“My biggest inspirations are humans, animals and bodies. My fascination with the body started at a young age, and vehicles are also a great interest of mine; I used to draw cars everyday—sometimes only a line of car grills, because they reminded me of faces/characters”, says Pulles.

Increasing Details

Sebastian Herkner picked up the magnifying glass for his exhibition, which he calls “Increasing Details”. All 10 pieces will be presented with a separate developed element, which will zoom in on one detail from each product that Herkner was drawn to during his analysis. “‘Increasing Details’ is very personal and
to the point”, says Herkner. He continues, “We found that it was also necessary to understand the story behind the design and the approach of the designer. Therefore, for the last couple of months, we have surrounded ourselves with the products”.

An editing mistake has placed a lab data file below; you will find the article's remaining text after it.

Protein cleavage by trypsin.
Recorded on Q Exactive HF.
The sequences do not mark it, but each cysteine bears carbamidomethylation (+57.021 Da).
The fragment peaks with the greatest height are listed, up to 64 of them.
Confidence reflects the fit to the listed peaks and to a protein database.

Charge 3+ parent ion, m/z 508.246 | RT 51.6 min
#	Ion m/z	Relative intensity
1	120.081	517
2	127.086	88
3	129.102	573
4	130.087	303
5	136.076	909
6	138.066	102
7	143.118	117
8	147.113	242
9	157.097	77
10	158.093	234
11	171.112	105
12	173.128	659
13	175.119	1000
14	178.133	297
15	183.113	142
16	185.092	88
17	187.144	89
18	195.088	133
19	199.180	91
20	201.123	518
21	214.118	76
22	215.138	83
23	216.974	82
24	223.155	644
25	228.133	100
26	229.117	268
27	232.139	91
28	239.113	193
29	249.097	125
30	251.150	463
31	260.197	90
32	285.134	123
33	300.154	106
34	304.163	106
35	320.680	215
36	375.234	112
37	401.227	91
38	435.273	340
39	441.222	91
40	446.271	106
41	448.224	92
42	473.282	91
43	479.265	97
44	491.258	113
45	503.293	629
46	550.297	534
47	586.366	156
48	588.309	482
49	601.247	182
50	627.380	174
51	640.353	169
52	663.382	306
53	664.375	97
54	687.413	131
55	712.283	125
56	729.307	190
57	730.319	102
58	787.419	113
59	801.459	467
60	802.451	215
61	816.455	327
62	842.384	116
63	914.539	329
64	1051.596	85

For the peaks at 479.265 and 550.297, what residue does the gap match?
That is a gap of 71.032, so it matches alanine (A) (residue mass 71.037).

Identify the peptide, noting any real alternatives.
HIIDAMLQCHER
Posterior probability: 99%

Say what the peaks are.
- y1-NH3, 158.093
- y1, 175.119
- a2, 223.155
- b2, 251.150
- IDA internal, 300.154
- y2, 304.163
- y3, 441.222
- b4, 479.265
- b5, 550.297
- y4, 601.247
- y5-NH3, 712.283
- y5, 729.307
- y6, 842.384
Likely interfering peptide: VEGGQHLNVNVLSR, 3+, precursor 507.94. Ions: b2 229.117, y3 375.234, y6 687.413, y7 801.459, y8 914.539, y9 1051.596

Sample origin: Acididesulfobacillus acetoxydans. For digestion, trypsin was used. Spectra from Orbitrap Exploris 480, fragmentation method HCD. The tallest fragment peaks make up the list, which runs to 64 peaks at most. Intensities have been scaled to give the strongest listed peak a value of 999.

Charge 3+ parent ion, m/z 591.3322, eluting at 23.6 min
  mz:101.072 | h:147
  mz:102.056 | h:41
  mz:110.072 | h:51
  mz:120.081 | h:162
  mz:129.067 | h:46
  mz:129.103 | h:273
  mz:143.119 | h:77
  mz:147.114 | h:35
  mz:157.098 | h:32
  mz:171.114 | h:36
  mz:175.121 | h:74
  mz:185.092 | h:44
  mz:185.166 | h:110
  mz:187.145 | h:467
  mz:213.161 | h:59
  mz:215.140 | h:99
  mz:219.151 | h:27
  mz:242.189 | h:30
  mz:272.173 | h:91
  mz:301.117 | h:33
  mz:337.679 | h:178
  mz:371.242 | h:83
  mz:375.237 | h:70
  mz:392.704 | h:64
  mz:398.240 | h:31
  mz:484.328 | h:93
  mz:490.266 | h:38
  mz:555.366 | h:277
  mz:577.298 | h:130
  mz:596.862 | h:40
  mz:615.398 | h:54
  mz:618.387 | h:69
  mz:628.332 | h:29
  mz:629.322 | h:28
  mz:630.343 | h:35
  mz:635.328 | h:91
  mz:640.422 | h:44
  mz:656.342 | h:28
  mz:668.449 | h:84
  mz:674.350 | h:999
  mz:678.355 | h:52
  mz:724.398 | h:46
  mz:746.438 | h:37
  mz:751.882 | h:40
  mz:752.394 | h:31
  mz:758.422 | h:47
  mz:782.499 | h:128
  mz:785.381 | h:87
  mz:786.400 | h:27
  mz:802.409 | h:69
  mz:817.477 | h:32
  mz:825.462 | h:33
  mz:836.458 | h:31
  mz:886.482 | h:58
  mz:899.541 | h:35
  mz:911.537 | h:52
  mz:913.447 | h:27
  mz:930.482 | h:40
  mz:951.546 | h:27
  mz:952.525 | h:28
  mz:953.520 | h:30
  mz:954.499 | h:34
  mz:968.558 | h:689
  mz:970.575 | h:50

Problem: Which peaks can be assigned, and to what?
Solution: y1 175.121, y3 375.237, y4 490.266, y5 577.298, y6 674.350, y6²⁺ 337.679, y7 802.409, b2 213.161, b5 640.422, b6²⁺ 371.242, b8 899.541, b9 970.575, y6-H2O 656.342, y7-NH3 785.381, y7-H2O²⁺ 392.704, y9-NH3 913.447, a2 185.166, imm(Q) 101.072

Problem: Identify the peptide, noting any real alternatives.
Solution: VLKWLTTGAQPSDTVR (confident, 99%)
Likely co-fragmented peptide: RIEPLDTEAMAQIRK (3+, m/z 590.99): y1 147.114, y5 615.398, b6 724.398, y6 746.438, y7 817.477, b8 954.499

10 Iconic Danish Design Objects
Re-Framing Danish Design includes 10 Danish companies and objects, Brdr. Krüger’s Tray Table by Hans Bølling, Fredericia’s J39 by Børge Mogensen, Fritz Hansen’s 7TM Series chair by Arne Jacobsen, Montana’s Montana furniture system by Peter J. Lassen, Lightyear’s Caravaggio lamp by Cecilie Manz, Carl Hansen & Søn’s Safari Chair by Kaare Klint, handpainted wallpaper by Zilmers, dk3’s brand-new “Plateau” side table by Søren Rose Studio, HOWE’s Tongue chair by Arne Jacobsen, and MUUTO’s Fiber Chair.

About DANISHTM

DANISHTM is an online magazine promoting Danish design and architecture through articles and com- pany profiles. All of our content online is ready for immediate download for journalists to use.
The organisation behind DANISHTM is Danish Design and Architecture Initiative (DDAI), which was for- med in 2012 and commissioned by the Ministry of Business and Growth, the Danish Ministry of Foreign Affairs and the Ministry of Culture.
 
www.danish.tm
 
For further information contact:
Lisa Kjær Jensen
Head of Communications
Phone: 45 25942409 E-mail: lisa@ddai.dk 
 
 
 
Re-Framing Danish Design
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Re-Framing Danish Design

Re-Framing Danish Design Frame and DANISH™ invited Niek Pulles & Sebastian Herkner to REFRAME 10 iconic danish designs.